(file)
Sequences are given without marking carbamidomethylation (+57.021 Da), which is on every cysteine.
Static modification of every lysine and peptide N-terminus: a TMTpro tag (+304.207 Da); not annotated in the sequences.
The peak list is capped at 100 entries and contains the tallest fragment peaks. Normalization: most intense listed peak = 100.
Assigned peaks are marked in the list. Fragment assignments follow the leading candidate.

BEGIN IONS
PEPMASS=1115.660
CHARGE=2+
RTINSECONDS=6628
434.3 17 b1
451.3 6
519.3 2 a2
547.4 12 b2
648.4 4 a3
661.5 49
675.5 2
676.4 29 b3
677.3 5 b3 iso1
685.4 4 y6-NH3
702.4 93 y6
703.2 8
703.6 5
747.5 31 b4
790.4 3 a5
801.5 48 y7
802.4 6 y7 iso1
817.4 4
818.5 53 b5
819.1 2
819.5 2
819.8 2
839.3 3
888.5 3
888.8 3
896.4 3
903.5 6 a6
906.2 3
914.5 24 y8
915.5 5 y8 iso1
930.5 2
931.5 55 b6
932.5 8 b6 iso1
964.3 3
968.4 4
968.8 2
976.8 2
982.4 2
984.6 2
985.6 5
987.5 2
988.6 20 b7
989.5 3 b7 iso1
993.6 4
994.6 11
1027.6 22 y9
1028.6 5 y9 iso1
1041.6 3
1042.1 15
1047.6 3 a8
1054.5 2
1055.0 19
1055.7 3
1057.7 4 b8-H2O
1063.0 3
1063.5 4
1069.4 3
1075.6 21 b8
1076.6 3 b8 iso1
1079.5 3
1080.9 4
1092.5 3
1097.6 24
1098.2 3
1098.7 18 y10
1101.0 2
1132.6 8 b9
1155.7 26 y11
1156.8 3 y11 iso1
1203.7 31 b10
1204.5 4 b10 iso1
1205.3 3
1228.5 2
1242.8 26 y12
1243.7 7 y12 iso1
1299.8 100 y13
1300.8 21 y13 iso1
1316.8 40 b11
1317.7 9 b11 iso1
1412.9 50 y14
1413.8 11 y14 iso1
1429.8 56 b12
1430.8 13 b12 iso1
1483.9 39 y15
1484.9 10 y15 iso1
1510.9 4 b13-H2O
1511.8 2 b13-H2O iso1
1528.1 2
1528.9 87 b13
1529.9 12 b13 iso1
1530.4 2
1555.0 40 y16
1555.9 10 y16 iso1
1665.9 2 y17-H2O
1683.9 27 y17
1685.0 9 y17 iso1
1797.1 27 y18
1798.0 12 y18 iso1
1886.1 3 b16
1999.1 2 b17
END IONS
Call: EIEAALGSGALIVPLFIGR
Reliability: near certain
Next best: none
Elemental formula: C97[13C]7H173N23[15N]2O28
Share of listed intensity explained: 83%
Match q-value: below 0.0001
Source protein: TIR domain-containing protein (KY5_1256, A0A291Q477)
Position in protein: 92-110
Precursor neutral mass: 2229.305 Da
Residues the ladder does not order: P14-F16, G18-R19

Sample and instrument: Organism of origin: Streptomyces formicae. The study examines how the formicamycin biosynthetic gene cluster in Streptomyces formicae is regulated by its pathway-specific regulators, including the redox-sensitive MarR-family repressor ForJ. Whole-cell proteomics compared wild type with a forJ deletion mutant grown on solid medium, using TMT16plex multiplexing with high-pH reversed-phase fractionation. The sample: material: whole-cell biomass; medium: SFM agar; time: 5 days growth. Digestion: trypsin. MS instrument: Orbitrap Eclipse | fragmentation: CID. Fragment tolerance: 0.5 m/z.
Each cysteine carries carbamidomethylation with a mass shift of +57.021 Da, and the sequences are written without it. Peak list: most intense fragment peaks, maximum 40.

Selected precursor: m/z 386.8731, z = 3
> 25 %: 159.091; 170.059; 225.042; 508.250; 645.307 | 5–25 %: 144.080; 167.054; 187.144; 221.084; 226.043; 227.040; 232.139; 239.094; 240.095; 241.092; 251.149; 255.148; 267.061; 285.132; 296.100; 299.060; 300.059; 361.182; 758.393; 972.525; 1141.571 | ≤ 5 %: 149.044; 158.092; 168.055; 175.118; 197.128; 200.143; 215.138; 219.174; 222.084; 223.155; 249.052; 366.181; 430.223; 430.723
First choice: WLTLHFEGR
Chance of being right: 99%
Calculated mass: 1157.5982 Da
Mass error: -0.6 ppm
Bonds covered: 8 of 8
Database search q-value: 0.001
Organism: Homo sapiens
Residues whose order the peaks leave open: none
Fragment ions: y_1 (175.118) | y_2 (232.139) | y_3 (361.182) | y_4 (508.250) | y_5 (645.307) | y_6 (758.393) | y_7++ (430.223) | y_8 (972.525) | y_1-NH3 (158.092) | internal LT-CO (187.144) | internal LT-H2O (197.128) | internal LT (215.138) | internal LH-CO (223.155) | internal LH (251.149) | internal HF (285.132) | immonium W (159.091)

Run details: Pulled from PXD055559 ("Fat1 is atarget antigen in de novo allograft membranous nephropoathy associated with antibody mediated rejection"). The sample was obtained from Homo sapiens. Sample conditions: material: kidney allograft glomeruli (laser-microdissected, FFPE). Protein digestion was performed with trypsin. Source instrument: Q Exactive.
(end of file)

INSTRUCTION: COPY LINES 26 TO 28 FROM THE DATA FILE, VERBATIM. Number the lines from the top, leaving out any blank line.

817.4 4
818.5 53 b5
819.1 2